■ Horse racing
Crooked jockeys suspended
Four jockeys were suspended for between one and three years on Friday after being found guilty of involvement in a betting scam. Robbie Fitzpatrick and Luke Fletcher received three-year suspensions, Fran Ferris two years and Robert Winston, the most successful and best known of the four, a 12-month disqualification by Britain's Horseracing Regulatory Authority. The charges related to 37 races between June 16, 2003 and Feb. 29, 2004 and included providing inside information for financial reward, aiding and abetting a corrupt practice and misleading investigators. All four denied the allegations. The charges related to 21 horses ridden by Winston, 11 ridden by Fletcher, four by Ferris and two by Fitzpatrick.
Blues sign Belgian striker
English Premiership strugglers Manchester City boosted their ailing attack with the signing of veteran Belgian international striker Emile Mpenza until the end of the season on Friday. The 28-year-old, who has finished his contract with Qatari side al-Rayyan, still awaits international clearance before joining City, who are presently fifth from bottom of the Premiership, though 10 points clear of the relegation places. Mpenza, who has scored 17 goals in 52 internationals for his country and has mostly played abroad including two spells in the Bundesliga with Schalke 04 and Hamburg, has been on trial at City. Mpenza, twice a winner of the German Cup with Schalke 04 in 2001 and 2002, will be unavailable for today's difficult FA Cup fifth-round tie at Championship highflyers Preston.
Police question FFT official
The head of the French Tennis Federation (FFT) is under official investigation for alleged abuse of office, it was reported by yesterday's edition of L'Equipe. Christian Bimes, 59 years old and head of the FFT since 1993, was held by police for two days earlier this week and subsequently released but is still under investigation. Suspicions were first raised in December 2004 when five employees of the FFT brought a complaint against Bimes for abusing his position. They chiefly accused him of using official cars for personal use, not paying back personal expenses, claiming for unjustified personal expenses (such as plane tickets, using the telephone for personal use and buying groceries) and that his wife had continued to work, after they had got married, for the company that supplied the hostesses for the French Open.
■ Collegiate sports
School drops Indian mascot
The University of Illinois said on Friday it would send its "Chief Illiniwek" to the graveyard of sports mascots, bowing to pressure from those who said the war-whooping symbol it used for more than 80 years offended American Indians. The action, part of a continuing debate in the US over sensitivity and political correctness, followed an edict from the National Collegiate Athletic Association (NCAA). The NCAA had said schools with hostile or abusive American Indian symbols may not host lucrative post-season championship play from next year, except for football as the NCAA does not oversee its post-season play. The university was also under pressure from some American Indians do away with the mascot. American Indian and ethnic symbols are still found as nicknames for school and professional teams at all levels. A school in Pekin, Illinois, once used but eventually dropped "Chinks" as its designation, a reference to the town's namesake Peking.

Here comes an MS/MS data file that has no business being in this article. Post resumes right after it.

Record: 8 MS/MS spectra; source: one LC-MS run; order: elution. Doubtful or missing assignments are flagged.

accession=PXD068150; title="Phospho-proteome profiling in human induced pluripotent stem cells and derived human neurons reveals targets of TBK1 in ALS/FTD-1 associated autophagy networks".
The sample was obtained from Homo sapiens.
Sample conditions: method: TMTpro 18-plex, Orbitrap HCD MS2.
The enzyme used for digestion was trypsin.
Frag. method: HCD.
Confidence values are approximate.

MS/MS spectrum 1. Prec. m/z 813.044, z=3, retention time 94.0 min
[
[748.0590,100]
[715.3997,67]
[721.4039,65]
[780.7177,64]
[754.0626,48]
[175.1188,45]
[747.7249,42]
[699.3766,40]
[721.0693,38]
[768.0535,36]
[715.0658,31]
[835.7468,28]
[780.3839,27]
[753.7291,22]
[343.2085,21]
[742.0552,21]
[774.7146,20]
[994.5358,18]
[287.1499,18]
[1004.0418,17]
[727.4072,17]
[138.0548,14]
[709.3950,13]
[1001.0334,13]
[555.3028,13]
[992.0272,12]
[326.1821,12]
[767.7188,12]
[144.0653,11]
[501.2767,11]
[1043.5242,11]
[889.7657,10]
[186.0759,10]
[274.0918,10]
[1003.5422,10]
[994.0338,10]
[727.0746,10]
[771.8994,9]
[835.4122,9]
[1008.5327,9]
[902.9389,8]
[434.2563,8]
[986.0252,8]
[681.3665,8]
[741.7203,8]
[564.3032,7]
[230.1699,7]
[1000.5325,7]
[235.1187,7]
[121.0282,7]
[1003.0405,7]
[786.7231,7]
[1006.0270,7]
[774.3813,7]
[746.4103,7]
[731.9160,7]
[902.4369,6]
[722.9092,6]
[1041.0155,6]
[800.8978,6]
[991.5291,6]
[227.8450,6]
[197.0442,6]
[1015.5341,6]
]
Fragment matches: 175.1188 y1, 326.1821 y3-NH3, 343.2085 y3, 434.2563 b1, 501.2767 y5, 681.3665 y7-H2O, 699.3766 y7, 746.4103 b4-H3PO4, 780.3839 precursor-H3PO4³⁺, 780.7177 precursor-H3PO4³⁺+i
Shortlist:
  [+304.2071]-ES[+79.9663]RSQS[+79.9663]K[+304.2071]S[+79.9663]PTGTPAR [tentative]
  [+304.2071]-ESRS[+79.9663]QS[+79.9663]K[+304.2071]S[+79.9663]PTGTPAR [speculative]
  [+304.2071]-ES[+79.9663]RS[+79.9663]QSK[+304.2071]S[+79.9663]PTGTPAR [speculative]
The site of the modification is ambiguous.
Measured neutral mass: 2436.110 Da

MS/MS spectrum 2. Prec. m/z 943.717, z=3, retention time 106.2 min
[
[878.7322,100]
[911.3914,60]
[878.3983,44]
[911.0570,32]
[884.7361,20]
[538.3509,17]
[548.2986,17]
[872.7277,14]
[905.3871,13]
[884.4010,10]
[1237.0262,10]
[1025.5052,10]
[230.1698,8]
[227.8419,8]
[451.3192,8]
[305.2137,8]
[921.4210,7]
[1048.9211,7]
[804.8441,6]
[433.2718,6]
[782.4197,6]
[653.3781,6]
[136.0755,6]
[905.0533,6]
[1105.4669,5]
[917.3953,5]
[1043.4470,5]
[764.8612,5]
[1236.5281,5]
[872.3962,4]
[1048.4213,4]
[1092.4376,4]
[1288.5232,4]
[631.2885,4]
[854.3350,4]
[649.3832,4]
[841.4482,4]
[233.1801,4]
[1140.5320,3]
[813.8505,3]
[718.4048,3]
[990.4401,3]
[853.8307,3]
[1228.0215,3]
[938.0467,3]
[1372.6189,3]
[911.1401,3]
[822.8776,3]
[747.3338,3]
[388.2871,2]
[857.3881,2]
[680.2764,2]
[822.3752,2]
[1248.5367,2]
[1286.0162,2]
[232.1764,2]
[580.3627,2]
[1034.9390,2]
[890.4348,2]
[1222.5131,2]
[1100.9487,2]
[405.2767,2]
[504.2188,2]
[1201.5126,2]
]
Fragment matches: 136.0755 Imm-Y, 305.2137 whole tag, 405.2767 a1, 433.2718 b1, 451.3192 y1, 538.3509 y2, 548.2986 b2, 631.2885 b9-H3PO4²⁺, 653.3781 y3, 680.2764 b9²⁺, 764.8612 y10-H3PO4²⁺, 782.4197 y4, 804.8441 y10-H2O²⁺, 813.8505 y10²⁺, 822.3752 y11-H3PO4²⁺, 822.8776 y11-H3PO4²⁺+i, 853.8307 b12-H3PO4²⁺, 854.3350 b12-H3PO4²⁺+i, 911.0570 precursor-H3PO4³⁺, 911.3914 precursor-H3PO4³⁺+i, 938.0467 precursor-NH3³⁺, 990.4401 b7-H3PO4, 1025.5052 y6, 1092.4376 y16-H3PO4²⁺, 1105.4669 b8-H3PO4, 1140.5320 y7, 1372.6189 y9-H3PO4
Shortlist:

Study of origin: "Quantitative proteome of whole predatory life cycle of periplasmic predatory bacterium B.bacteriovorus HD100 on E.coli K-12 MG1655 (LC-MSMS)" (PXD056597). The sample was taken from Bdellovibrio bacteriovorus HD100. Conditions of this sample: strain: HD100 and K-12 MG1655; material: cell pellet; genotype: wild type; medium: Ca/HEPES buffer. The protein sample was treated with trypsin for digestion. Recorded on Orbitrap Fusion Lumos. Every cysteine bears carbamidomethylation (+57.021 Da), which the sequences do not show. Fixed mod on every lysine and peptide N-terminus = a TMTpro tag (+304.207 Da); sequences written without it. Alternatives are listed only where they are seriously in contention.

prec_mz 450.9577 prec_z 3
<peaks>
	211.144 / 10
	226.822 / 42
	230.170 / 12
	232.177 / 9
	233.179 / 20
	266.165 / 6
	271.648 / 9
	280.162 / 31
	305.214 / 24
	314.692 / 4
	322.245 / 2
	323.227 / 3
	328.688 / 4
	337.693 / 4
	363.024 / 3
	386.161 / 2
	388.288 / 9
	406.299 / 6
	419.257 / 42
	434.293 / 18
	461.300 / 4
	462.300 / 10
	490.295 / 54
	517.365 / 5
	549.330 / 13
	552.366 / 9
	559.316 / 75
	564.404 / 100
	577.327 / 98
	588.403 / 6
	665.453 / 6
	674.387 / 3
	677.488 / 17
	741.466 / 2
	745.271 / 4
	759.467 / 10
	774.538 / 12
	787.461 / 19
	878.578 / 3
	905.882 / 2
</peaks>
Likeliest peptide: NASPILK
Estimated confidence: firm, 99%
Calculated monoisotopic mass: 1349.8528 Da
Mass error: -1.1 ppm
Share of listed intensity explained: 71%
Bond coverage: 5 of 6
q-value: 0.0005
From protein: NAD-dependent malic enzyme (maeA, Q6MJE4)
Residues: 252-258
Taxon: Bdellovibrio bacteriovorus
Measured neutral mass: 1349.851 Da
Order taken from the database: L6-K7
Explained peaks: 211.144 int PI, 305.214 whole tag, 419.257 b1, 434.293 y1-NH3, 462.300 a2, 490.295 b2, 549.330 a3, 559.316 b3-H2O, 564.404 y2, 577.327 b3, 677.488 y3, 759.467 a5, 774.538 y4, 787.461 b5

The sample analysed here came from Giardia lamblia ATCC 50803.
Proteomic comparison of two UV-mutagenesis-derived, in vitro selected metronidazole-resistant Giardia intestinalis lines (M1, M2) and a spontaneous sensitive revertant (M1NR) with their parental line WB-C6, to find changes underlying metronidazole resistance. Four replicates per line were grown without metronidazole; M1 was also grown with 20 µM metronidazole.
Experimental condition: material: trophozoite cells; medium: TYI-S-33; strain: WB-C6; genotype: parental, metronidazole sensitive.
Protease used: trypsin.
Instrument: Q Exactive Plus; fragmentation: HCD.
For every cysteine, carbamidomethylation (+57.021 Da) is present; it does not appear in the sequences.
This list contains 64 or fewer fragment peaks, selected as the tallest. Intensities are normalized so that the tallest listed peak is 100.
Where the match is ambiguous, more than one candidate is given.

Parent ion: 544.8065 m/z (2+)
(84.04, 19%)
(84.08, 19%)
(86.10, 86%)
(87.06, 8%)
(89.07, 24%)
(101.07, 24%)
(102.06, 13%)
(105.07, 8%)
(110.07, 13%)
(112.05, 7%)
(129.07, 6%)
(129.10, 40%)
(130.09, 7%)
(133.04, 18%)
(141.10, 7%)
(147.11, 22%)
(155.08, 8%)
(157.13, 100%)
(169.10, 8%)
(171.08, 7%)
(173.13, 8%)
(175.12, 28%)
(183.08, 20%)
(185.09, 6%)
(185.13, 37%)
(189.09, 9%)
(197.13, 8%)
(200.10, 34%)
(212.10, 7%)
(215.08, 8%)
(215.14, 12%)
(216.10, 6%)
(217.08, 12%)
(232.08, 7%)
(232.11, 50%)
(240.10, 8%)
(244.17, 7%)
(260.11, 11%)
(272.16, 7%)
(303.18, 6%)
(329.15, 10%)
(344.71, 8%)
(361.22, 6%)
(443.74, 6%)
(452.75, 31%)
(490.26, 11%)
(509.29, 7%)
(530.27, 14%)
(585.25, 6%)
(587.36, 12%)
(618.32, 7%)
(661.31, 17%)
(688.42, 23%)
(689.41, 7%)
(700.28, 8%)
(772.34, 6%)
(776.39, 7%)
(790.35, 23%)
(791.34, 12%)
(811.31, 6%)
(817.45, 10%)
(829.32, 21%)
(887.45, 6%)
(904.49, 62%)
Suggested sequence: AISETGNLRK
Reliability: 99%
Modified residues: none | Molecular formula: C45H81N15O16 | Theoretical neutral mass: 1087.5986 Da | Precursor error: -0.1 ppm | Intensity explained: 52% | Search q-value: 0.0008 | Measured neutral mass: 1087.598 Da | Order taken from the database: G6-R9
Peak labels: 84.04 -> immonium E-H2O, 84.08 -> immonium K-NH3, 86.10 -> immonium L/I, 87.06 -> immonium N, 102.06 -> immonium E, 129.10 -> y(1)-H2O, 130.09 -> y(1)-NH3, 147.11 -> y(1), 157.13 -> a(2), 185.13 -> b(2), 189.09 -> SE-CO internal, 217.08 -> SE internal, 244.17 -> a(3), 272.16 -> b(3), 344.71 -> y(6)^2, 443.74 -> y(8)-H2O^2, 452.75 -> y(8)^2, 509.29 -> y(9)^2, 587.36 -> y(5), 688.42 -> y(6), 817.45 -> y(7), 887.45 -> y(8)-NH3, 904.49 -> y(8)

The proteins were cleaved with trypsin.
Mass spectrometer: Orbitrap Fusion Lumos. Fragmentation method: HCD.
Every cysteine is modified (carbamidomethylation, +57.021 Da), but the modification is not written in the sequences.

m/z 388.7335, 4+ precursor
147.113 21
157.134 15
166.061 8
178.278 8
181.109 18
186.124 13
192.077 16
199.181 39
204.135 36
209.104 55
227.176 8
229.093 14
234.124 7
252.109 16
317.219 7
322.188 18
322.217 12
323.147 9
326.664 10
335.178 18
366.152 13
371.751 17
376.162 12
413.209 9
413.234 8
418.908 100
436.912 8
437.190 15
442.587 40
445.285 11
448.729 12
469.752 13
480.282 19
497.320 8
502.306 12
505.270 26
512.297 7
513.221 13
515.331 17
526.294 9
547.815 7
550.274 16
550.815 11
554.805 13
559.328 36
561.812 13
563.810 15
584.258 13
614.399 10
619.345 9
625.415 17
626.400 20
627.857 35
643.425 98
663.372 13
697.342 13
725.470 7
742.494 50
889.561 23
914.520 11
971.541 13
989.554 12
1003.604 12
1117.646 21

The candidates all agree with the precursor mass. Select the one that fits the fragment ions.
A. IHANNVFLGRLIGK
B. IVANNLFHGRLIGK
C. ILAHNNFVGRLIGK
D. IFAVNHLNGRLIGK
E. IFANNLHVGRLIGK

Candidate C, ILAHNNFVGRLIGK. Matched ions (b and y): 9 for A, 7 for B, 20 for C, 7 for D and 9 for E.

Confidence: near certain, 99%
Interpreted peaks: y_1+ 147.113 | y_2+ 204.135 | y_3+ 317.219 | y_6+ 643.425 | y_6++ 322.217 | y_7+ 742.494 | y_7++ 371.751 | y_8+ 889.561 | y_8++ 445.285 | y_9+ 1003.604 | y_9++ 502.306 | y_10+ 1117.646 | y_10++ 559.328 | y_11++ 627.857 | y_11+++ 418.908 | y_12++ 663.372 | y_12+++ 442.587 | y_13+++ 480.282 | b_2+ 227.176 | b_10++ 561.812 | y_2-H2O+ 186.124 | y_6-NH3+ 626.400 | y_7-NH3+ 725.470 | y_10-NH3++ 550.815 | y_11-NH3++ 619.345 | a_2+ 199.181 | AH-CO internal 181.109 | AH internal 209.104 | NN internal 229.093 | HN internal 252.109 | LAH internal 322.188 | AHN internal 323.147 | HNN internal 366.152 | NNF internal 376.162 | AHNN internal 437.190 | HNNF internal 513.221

British Prime Minister Boris Johnson on Friday said that he had called in the “third umpire” as he announced that recreational cricket would be allowed to resume next weekend. In a radio interview earlier on Friday, Johnson angered thousands of club cricketers by saying that the amateur game was still not safe to play amid the COVID-19 pandemic because of issues surrounding communal teas and dressing rooms. “It’s the teas, it’s the changing rooms and so on and so forth. There are other factors involved that generate proximity which you might not get in a game of tennis,” he said. Johnson had already
Hong Kong media reported that police briefly detained a man in a Liverpool team jersey who shouted “long live Liverpool” during anti-government protests on Wednesday, over suspicion that he was inciting independence. In-Media reported that the man was across the street from police officers who were conducting stop-and-searches on a group of protesters, when he shouted: “Long live Liverpool.” Others reportedly cheered and joined in the chant, before officers detained him. The man told In-Media that police had accused him of inciting Hong Kong independence, which now is a punishable crime. He said that he has been a fan of the English soccer
Raptors guard Fred VanVleet is already in Florida with the rest of his Toronto teammates, and he knows the time to take a stand and counter the NBA plan to restart the season has passed, but his opinion on the matter has not changed. “It sucks,” VanVleet said on Monday in a videoconference of his choice to return to the court during the COVID-19 pandemic and Black Lives Matter campaign. “It’s terrible timing, but that’s been 2020 for us. We all know the right thing to do is to not play, to take a stand. Morally, yes, that makes sense, but
Legendary batsman Everton Weekes, the last of the famed West Indies “Three Ws,” died on Wednesday at the age of 95 and was hailed as “a founding father” of the sport in the Caribbean. “Our hearts are heavy as we mourn the loss of an icon. A legend, our hero, Sir Everton Weekes,” Cricket West Indies (CWI) wrote on Twitter. “Our condolences go out to his family, friends and many fans around the world. May he rest in peace.” Barbadian Weekes was part of a feared post-World War II West Indies team who also featured Clyde Walcott and Frank Worrell. Walcott died in